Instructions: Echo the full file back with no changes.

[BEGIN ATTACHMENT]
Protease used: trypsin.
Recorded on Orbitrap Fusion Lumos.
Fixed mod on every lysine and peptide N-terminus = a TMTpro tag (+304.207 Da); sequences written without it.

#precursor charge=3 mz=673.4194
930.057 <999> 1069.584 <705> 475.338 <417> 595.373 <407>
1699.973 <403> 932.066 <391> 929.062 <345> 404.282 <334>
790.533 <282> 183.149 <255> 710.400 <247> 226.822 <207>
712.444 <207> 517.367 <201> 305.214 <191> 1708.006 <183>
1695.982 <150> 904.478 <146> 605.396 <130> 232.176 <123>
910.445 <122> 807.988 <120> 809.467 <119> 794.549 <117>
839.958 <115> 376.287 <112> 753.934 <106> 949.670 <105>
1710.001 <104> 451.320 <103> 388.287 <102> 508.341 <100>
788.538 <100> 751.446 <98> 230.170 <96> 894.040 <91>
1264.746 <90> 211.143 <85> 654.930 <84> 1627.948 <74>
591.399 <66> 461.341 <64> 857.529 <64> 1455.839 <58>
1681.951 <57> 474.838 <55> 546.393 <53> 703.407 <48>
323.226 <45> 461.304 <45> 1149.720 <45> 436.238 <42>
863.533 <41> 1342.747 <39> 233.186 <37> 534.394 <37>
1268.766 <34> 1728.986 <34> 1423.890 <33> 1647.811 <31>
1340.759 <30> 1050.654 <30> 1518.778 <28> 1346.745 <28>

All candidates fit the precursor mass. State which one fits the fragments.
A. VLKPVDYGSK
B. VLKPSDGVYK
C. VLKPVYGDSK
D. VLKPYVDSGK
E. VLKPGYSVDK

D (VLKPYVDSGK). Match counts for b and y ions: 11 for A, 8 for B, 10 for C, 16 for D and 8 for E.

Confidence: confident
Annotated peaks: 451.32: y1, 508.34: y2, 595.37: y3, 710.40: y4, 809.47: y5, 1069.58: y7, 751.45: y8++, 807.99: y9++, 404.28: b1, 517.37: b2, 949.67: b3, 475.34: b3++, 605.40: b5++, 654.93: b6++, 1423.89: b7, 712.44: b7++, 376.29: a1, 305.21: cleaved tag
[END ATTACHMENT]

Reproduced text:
Protease used: trypsin.
Recorded on Orbitrap Fusion Lumos.
Fixed mod on every lysine and peptide N-terminus = a TMTpro tag (+304.207 Da); sequences written without it.

#precursor charge=3 mz=673.4194
930.057 <999> 1069.584 <705> 475.338 <417> 595.373 <407>
1699.973 <403> 932.066 <391> 929.062 <345> 404.282 <334>
790.533 <282> 183.149 <255> 710.400 <247> 226.822 <207>
712.444 <207> 517.367 <201> 305.214 <191> 1708.006 <183>
1695.982 <150> 904.478 <146> 605.396 <130> 232.176 <123>
910.445 <122> 807.988 <120> 809.467 <119> 794.549 <117>
839.958 <115> 376.287 <112> 753.934 <106> 949.670 <105>
1710.001 <104> 451.320 <103> 388.287 <102> 508.341 <100>
788.538 <100> 751.446 <98> 230.170 <96> 894.040 <91>
1264.746 <90> 211.143 <85> 654.930 <84> 1627.948 <74>
591.399 <66> 461.341 <64> 857.529 <64> 1455.839 <58>
1681.951 <57> 474.838 <55> 546.393 <53> 703.407 <48>
323.226 <45> 461.304 <45> 1149.720 <45> 436.238 <42>
863.533 <41> 1342.747 <39> 233.186 <37> 534.394 <37>
1268.766 <34> 1728.986 <34> 1423.890 <33> 1647.811 <31>
1340.759 <30> 1050.654 <30> 1518.778 <28> 1346.745 <28>

All candidates fit the precursor mass. State which one fits the fragments.
A. VLKPVDYGSK
B. VLKPSDGVYK
C. VLKPVYGDSK
D. VLKPYVDSGK
E. VLKPGYSVDK

D (VLKPYVDSGK). Match counts for b and y ions: 11 for A, 8 for B, 10 for C, 16 for D and 8 for E.

Confidence: confident
Annotated peaks: 451.32: y1, 508.34: y2, 595.37: y3, 710.40: y4, 809.47: y5, 1069.58: y7, 751.45: y8++, 807.99: y9++, 404.28: b1, 517.37: b2, 949.67: b3, 475.34: b3++, 605.40: b5++, 654.93: b6++, 1423.89: b7, 712.44: b7++, 376.29: a1, 305.21: cleaved tag